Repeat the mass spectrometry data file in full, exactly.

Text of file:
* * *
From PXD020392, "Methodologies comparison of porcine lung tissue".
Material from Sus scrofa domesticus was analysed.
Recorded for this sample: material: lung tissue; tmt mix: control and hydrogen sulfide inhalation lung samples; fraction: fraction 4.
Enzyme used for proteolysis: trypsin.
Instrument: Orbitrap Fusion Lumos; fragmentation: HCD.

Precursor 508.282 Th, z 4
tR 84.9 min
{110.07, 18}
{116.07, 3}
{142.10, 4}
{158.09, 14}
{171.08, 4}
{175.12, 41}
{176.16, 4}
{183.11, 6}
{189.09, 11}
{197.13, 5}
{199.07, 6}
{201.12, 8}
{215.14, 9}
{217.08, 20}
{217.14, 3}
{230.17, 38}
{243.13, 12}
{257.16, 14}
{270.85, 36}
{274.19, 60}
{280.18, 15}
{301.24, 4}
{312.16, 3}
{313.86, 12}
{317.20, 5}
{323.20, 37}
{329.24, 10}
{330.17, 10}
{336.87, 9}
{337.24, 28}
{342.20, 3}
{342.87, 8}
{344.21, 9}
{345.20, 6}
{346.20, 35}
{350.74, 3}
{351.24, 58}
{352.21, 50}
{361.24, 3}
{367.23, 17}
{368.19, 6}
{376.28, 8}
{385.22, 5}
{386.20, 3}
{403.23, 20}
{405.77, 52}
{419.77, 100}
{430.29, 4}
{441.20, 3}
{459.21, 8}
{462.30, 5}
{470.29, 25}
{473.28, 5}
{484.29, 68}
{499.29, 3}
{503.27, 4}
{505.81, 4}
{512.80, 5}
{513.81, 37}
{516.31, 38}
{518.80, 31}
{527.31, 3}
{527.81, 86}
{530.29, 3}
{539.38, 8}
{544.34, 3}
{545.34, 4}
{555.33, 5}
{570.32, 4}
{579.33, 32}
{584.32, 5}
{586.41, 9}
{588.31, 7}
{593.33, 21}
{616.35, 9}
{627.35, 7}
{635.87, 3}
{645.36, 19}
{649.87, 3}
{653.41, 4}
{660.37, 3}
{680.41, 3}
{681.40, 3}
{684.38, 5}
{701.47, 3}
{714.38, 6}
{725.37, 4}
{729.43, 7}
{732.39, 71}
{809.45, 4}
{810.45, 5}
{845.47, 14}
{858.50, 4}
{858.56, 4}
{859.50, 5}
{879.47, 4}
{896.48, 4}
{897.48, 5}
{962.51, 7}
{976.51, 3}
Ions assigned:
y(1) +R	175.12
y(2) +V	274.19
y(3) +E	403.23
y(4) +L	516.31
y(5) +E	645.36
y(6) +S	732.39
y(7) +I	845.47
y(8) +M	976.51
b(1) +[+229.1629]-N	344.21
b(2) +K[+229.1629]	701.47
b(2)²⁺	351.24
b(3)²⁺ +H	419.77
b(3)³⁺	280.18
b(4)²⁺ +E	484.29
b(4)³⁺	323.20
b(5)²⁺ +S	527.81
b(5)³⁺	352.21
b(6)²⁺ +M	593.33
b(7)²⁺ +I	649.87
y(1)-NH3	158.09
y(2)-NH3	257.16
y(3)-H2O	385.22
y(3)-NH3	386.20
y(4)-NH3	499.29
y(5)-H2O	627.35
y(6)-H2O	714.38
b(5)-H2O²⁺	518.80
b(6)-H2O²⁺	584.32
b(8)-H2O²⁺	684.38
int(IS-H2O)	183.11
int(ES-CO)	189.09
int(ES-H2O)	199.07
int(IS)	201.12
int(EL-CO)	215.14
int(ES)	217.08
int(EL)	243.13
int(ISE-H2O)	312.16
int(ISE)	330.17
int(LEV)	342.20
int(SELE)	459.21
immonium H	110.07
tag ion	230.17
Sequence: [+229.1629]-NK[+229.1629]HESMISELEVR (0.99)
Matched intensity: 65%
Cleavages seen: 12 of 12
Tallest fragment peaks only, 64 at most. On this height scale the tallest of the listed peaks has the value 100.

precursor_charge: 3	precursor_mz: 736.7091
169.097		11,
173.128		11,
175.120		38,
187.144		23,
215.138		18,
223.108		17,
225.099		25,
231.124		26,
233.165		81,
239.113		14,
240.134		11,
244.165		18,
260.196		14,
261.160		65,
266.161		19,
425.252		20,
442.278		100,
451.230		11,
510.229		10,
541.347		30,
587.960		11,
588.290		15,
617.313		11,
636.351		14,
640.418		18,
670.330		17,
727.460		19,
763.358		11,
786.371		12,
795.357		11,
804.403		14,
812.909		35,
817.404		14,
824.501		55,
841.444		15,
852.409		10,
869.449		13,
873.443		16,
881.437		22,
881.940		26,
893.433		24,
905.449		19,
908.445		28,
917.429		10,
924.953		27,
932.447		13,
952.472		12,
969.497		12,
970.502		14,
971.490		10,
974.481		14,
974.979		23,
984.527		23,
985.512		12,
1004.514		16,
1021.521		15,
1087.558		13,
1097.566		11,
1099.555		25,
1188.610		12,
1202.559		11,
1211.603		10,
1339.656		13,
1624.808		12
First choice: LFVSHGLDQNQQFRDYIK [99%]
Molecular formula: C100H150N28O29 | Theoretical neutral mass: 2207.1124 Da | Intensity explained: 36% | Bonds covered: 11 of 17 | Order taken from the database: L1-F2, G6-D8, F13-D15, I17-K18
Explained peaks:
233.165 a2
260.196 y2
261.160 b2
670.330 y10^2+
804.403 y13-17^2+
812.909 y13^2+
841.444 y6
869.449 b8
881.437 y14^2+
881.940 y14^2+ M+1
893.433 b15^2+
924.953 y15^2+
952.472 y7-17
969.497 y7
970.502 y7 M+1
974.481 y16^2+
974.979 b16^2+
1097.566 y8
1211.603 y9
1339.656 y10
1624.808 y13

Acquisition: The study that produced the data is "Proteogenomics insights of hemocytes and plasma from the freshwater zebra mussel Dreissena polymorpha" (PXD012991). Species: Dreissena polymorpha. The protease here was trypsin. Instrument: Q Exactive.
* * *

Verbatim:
From PXD020392, "Methodologies comparison of porcine lung tissue".
Material from Sus scrofa domesticus was analysed.
Recorded for this sample: material: lung tissue; tmt mix: control and hydrogen sulfide inhalation lung samples; fraction: fraction 4.
Enzyme used for proteolysis: trypsin.
Instrument: Orbitrap Fusion Lumos; fragmentation: HCD.

Precursor 508.282 Th, z 4
tR 84.9 min
{110.07, 18}
{116.07, 3}
{142.10, 4}
{158.09, 14}
{171.08, 4}
{175.12, 41}
{176.16, 4}
{183.11, 6}
{189.09, 11}
{197.13, 5}
{199.07, 6}
{201.12, 8}
{215.14, 9}
{217.08, 20}
{217.14, 3}
{230.17, 38}
{243.13, 12}
{257.16, 14}
{270.85, 36}
{274.19, 60}
{280.18, 15}
{301.24, 4}
{312.16, 3}
{313.86, 12}
{317.20, 5}
{323.20, 37}
{329.24, 10}
{330.17, 10}
{336.87, 9}
{337.24, 28}
{342.20, 3}
{342.87, 8}
{344.21, 9}
{345.20, 6}
{346.20, 35}
{350.74, 3}
{351.24, 58}
{352.21, 50}
{361.24, 3}
{367.23, 17}
{368.19, 6}
{376.28, 8}
{385.22, 5}
{386.20, 3}
{403.23, 20}
{405.77, 52}
{419.77, 100}
{430.29, 4}
{441.20, 3}
{459.21, 8}
{462.30, 5}
{470.29, 25}
{473.28, 5}
{484.29, 68}
{499.29, 3}
{503.27, 4}
{505.81, 4}
{512.80, 5}
{513.81, 37}
{516.31, 38}
{518.80, 31}
{527.31, 3}
{527.81, 86}
{530.29, 3}
{539.38, 8}
{544.34, 3}
{545.34, 4}
{555.33, 5}
{570.32, 4}
{579.33, 32}
{584.32, 5}
{586.41, 9}
{588.31, 7}
{593.33, 21}
{616.35, 9}
{627.35, 7}
{635.87, 3}
{645.36, 19}
{649.87, 3}
{653.41, 4}
{660.37, 3}
{680.41, 3}
{681.40, 3}
{684.38, 5}
{701.47, 3}
{714.38, 6}
{725.37, 4}
{729.43, 7}
{732.39, 71}
{809.45, 4}
{810.45, 5}
{845.47, 14}
{858.50, 4}
{858.56, 4}
{859.50, 5}
{879.47, 4}
{896.48, 4}
{897.48, 5}
{962.51, 7}
{976.51, 3}
Ions assigned:
y(1) +R	175.12
y(2) +V	274.19
y(3) +E	403.23
y(4) +L	516.31
y(5) +E	645.36
y(6) +S	732.39
y(7) +I	845.47
y(8) +M	976.51
b(1) +[+229.1629]-N	344.21
b(2) +K[+229.1629]	701.47
b(2)²⁺	351.24
b(3)²⁺ +H	419.77
b(3)³⁺	280.18
b(4)²⁺ +E	484.29
b(4)³⁺	323.20
b(5)²⁺ +S	527.81
b(5)³⁺	352.21
b(6)²⁺ +M	593.33
b(7)²⁺ +I	649.87
y(1)-NH3	158.09
y(2)-NH3	257.16
y(3)-H2O	385.22
y(3)-NH3	386.20
y(4)-NH3	499.29
y(5)-H2O	627.35
y(6)-H2O	714.38
b(5)-H2O²⁺	518.80
b(6)-H2O²⁺	584.32
b(8)-H2O²⁺	684.38
int(IS-H2O)	183.11
int(ES-CO)	189.09
int(ES-H2O)	199.07
int(IS)	201.12
int(EL-CO)	215.14
int(ES)	217.08
int(EL)	243.13
int(ISE-H2O)	312.16
int(ISE)	330.17
int(LEV)	342.20
int(SELE)	459.21
immonium H	110.07
tag ion	230.17
Sequence: [+229.1629]-NK[+229.1629]HESMISELEVR (0.99)
Matched intensity: 65%
Cleavages seen: 12 of 12
Tallest fragment peaks only, 64 at most. On this height scale the tallest of the listed peaks has the value 100.

precursor_charge: 3	precursor_mz: 736.7091
169.097		11,
173.128		11,
175.120		38,
187.144		23,
215.138		18,
223.108		17,
225.099		25,
231.124		26,
233.165		81,
239.113		14,
240.134		11,
244.165		18,
260.196		14,
261.160		65,
266.161		19,
425.252		20,
442.278		100,
451.230		11,
510.229		10,
541.347		30,
587.960		11,
588.290		15,
617.313		11,
636.351		14,
640.418		18,
670.330		17,
727.460		19,
763.358		11,
786.371		12,
795.357		11,
804.403		14,
812.909		35,
817.404		14,
824.501		55,
841.444		15,
852.409		10,
869.449		13,
873.443		16,
881.437		22,
881.940		26,
893.433		24,
905.449		19,
908.445		28,
917.429		10,
924.953		27,
932.447		13,
952.472		12,
969.497		12,
970.502		14,
971.490		10,
974.481		14,
974.979		23,
984.527		23,
985.512		12,
1004.514		16,
1021.521		15,
1087.558		13,
1097.566		11,
1099.555		25,
1188.610		12,
1202.559		11,
1211.603		10,
1339.656		13,
1624.808		12
First choice: LFVSHGLDQNQQFRDYIK [99%]
Molecular formula: C100H150N28O29 | Theoretical neutral mass: 2207.1124 Da | Intensity explained: 36% | Bonds covered: 11 of 17 | Order taken from the database: L1-F2, G6-D8, F13-D15, I17-K18
Explained peaks:
233.165 a2
260.196 y2
261.160 b2
670.330 y10^2+
804.403 y13-17^2+
812.909 y13^2+
841.444 y6
869.449 b8
881.437 y14^2+
881.940 y14^2+ M+1
893.433 b15^2+
924.953 y15^2+
952.472 y7-17
969.497 y7
970.502 y7 M+1
974.481 y16^2+
974.979 b16^2+
1097.566 y8
1211.603 y9
1339.656 y10
1624.808 y13

Acquisition: The study that produced the data is "Proteogenomics insights of hemocytes and plasma from the freshwater zebra mussel Dreissena polymorpha" (PXD012991). Species: Dreissena polymorpha. The protease here was trypsin. Instrument: Q Exactive.